Helmets in Longwood

Cyclists lined the Quad to support commuter safety

Bike fair

Bicycling isn’t always easy and can be nerve-racking for new cyclists, especially along the congested streets of Boston. Every year, the Harvard Longwood Bicyclists supports cyclists, especially those commuting to campus, by providing free bike maintenance and safety advice.

On Sept. 11, the HMS Quad was bustling with activity as more than 300 cyclists attended the Harvard Longwood Bike Fair to promote and celebrate commuter safety.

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“Our goal is to appreciate the cyclists of Boston, let them know we care and raise awareness about the different safety options cyclists have,” said Anne Arsenault, officer manager at the HMS Parking and Commuter Services Office and a member of the HMS bike fair planning committee.

This year, the fair included something new—an opportunity for cyclists to practice loading their bikes onto shuttles. The Harvard Shuttle was parked on the Quad and open to all to load their bikes onto the vehicle without pressure from traffic. Attendees also had a chance to sit in the driver’s seat to gain an understanding of what blind-spots they would be in if they were potentially riding their bike behind a large vehicle.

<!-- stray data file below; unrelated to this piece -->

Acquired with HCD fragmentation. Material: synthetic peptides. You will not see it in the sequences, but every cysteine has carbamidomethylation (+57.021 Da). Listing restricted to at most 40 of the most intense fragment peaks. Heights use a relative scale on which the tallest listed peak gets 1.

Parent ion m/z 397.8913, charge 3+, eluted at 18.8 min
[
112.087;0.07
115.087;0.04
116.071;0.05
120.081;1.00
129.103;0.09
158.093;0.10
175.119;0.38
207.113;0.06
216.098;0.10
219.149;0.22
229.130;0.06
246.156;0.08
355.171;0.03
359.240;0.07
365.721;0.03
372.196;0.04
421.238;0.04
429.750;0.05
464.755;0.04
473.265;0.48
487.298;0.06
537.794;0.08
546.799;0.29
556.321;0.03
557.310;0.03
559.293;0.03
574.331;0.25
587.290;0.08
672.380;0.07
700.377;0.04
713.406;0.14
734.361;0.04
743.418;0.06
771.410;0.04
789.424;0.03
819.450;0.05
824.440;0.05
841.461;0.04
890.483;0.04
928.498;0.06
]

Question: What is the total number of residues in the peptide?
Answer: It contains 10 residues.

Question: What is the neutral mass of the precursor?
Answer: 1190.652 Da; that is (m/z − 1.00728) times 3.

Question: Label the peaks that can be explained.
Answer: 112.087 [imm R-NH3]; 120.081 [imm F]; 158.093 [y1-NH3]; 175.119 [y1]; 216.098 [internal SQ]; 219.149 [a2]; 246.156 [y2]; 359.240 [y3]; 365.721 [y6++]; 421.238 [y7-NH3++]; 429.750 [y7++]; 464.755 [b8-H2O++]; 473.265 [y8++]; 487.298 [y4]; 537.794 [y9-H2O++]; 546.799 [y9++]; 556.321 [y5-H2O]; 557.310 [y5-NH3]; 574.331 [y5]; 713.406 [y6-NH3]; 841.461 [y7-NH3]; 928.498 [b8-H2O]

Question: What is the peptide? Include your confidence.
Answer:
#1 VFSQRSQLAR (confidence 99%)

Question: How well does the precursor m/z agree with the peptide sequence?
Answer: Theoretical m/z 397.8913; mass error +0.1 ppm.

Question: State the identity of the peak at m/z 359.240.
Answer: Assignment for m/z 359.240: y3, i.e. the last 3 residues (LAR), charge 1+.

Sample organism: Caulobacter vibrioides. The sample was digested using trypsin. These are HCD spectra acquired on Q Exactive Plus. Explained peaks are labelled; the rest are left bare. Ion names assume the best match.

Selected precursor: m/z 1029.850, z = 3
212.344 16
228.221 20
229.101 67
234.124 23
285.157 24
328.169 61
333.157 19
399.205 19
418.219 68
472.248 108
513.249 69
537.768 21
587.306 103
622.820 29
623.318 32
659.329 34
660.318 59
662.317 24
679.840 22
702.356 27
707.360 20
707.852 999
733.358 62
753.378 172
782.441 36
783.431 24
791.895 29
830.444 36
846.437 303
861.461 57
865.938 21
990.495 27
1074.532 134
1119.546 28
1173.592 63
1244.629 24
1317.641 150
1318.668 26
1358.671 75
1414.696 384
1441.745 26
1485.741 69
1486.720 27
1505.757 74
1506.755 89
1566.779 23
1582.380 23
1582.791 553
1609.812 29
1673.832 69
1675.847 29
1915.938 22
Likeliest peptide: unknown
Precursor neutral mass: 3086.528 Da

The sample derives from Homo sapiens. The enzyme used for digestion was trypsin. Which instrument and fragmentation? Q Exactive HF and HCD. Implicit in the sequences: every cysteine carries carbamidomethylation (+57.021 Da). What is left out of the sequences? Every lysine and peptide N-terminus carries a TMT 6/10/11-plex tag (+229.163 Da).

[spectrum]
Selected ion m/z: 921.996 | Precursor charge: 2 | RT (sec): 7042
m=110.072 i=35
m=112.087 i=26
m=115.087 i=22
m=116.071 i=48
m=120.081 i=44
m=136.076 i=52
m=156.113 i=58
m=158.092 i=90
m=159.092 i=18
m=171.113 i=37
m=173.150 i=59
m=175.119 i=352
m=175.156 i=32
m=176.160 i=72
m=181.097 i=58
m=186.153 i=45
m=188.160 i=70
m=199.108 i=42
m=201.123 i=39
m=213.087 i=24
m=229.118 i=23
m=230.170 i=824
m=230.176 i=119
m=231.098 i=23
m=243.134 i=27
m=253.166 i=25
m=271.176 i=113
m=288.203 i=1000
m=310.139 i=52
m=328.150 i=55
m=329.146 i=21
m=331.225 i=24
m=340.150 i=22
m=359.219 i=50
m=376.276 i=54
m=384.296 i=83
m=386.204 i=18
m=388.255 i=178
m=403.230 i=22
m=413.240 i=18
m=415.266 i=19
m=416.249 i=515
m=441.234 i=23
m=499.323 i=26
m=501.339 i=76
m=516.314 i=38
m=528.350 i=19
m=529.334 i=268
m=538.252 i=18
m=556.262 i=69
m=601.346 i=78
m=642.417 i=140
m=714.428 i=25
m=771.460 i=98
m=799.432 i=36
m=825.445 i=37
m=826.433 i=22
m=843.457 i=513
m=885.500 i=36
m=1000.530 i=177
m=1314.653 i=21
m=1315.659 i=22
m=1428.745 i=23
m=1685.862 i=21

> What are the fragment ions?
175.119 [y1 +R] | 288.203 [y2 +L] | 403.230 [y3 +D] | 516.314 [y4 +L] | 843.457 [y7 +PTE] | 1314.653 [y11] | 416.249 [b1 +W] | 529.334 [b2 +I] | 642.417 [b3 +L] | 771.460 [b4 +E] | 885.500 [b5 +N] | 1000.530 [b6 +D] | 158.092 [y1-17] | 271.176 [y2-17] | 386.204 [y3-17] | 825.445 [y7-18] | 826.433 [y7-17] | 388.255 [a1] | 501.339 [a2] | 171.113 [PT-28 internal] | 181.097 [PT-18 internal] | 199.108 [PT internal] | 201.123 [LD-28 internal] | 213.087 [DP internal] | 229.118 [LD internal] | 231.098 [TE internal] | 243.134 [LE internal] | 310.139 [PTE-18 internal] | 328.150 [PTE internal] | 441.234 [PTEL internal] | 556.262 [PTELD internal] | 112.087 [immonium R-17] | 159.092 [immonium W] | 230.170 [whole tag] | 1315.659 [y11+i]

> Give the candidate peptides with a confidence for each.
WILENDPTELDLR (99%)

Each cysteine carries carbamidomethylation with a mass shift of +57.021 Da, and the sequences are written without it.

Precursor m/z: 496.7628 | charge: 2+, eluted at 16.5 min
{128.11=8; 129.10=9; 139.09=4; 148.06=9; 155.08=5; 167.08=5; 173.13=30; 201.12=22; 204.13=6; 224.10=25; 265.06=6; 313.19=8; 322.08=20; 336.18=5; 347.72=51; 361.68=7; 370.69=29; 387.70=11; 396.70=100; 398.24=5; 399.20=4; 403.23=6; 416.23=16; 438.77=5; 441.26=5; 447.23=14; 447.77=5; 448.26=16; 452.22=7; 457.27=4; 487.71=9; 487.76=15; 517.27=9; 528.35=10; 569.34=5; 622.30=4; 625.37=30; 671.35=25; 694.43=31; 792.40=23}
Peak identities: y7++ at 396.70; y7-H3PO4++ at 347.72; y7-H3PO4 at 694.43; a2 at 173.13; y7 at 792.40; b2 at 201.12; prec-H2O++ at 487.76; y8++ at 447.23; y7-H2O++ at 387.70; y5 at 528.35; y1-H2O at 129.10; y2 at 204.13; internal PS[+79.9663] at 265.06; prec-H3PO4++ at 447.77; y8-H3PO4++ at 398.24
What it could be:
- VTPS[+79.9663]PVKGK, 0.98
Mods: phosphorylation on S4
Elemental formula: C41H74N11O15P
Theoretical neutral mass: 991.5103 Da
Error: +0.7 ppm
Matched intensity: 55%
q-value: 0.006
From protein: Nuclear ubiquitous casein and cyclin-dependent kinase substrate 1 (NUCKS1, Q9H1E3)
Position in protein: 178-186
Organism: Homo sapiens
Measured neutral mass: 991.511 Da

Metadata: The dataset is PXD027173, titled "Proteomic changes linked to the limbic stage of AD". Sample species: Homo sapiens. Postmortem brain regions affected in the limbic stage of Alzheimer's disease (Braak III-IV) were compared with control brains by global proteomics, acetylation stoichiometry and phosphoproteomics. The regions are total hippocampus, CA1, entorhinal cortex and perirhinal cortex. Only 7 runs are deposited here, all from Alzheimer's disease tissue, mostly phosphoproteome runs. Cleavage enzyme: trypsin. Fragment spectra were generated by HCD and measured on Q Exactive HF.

Other cyclists were able to get involved with the multiple speakers and events. A total of six mechanics provided mini maintenance tutorials and free tune-ups. The HMS Parking and Commuter Services Office offered free helmets. More than 200 helmets were given away from 11:30 a.m. to 1:30 p.m., making it one of the more successful giveaways at the annual fair. Each helmet was fitted for each individual’s head size.

Blue tents lined the quad with exhibitors who provided goods and services for cyclists, including AAA Northeast, the American Cancer Society, MASCO, Longwood Area Cyclists and Landry’s Bicycles. Harvard students and employees were also given discount cards for Bluebikes, as well as free sunglasses.

“When biking, you get the chance to commute while having fun and while exercising. It’s cheaper than using public transportation,” said Laura Smeaton, Harvard Longwood Bicyclists member, part of the bike fair planning committee and a biostatistician at the Harvard T.H. Chan School of Public Health.

The fair was organized by volunteers and members of the Harvard Longwood Bicyclists, who are composed of students, staff and faculty at the Harvard Chan School, Harvard Medical School, and Harvard School of Dental Medicine.